From a reader with a Chinese surname, in response to my suggestion that Chinese officials stick to scientific data, rather than claims about national dignity, when discussing public health issues like the current flu situation:

"Western journalists are accustomed to the shrewd answers from their own politicians facing offensive/aggressive questions. It's well known that they, the western politicians, are afraid of negative reports for their own political skins. Therefore you may also assume that Chinese officials should behave the same way, if they ever want to be accepted by the western world.

"Unfortunately, I have to say that three years stationing in China has not made you thinking like a Chinese. For most Chinese officials, their reaction toward negative western media reports is mostly about domestic consumption. They have to be resolute and principled when it comes to rebutting the 'western defamations' driven by 'ulterior motives'. It's not only about national pride, but has more to do with not being perceived by Chinese people as weak and not being able to stand up to hostile westerners. This may help you better understand why nationalism is so useful for communist government."

This rings true, and reinforces a point I made several months ago about why the voices of official China -- the government and its spokesmen -- were often so inept in presenting their case to the outside world, even though many individual Chinese people could be quite sophisticated and skillful. As this reader suggests, the root cause is that the system here is mainly inward-looking.

The complications of addressing both internal and external audiences is hardly unique to China. American politics provides examples of this every day. Same with Japan, where bone-headed politicians often play to domestic right-wingers by visiting the Yasukuni Shrine, not knowing or caring that this drives people crazy here in China.

But at the moment, the internal/external problem is particularly acute for China, because its scale and foreign interactions are so great and its officials' awareness of how things sound to foreign ears seems so limited. For instance, I don't even think they would recognize the irony of hearing that their current detention of Mexican passport holders, whether they have been to Mexico recently or not, might "hurt the feelings of the Mexican people."

UPDATE: After the jump, a further note just received from the same reader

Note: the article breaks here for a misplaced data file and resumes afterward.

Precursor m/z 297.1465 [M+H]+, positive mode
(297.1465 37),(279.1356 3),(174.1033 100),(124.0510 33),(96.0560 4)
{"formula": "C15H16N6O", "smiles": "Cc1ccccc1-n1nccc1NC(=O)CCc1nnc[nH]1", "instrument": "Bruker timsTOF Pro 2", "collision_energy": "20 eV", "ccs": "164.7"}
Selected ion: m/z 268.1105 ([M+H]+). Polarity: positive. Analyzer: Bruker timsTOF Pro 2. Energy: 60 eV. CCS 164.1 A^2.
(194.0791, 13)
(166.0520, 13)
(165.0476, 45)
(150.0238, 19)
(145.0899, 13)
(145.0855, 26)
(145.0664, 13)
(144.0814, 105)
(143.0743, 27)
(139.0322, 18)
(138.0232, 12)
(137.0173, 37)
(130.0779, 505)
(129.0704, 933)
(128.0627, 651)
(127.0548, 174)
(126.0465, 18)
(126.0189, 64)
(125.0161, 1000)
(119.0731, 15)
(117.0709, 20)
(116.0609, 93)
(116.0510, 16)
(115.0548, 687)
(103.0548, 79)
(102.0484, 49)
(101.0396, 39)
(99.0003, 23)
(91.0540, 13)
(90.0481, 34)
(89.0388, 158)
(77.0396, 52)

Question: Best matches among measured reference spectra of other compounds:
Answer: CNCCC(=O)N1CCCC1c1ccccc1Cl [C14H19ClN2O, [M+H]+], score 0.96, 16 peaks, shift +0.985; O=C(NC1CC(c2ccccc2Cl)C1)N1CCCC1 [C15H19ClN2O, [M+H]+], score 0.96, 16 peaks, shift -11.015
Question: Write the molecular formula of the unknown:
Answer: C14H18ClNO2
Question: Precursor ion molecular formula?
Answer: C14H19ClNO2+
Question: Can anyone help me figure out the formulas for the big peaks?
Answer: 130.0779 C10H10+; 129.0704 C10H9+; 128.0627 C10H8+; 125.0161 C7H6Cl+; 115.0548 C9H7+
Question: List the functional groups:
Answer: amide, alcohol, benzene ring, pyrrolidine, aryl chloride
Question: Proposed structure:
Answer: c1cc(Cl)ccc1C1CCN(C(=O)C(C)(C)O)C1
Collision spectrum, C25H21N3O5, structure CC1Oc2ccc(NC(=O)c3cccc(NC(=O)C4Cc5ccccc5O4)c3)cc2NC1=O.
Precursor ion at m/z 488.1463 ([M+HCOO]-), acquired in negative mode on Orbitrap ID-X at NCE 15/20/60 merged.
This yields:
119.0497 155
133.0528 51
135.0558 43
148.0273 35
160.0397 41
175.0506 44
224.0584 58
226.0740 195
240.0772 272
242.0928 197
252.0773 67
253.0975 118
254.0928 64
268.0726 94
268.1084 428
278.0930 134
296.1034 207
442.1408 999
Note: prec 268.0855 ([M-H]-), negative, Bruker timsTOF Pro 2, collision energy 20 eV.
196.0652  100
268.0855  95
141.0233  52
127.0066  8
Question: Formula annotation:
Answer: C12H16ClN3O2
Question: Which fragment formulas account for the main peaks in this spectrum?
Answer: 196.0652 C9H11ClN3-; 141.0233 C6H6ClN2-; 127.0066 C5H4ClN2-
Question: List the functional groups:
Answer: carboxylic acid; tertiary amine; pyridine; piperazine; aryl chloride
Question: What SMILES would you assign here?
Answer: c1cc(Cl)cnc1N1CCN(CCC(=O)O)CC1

The reader writes:

I'm an overseas Chinese and had great hope of free press in the West when I left China several years ago. But most of time I'm disappointed at how condescending and naïve are the Western medias when it comes to China, and I think many overseas Chinese have the same experience...

You've argued the better way Chinese authority may follow to improve their PR campaign to the outside world. But I think the communication has never been a one way traffic. There are also much work to do for the Western medias.

The attitude of arrogance and superiority aside, here are some interesting and apparent steps for the Western media to take to smooth the hostility between them and China.
1. Accept China's uniqueness (if not exceptionalism)
2. Recognize the legitimacy of the communist regime (at least partially in terms of the progresses they have made)
3. Tolerate the minor human rights problems and individual sufferings which are common in any developing country (not to mention China's hugeness and complexity)
4. Commend and encourage steps China made toward openness, cooperation and transparency (with less grudge and suspicion)

These may sound imposable or impractical for some in the West, but consider this: Are these applicable to India? I think these are exactly how the Western media treats India. They see India as a unique place with some nostalgia; they see Indian government as one of their own; they see India's human rights problem with great tolerance and understanding; they seem never hesitate to acclaim India as one of biggest power in the world in spite of its economy is far lagging behind that of China.

I don't want to complain about the mistreatment China has been receiving. My point is China is not the biggest threat, the mistrust and misunderstanding are. If you deep-down don't see the other side as equal, you'll never get the respect you hoped.

Because all these misunderstanding and hostility, the Western media and Chinese authority are both misleading their own audience to some degree, therefore further fuel the mistrust between the East and the West; and give more ammunition to communist regime to fan nationalism flame.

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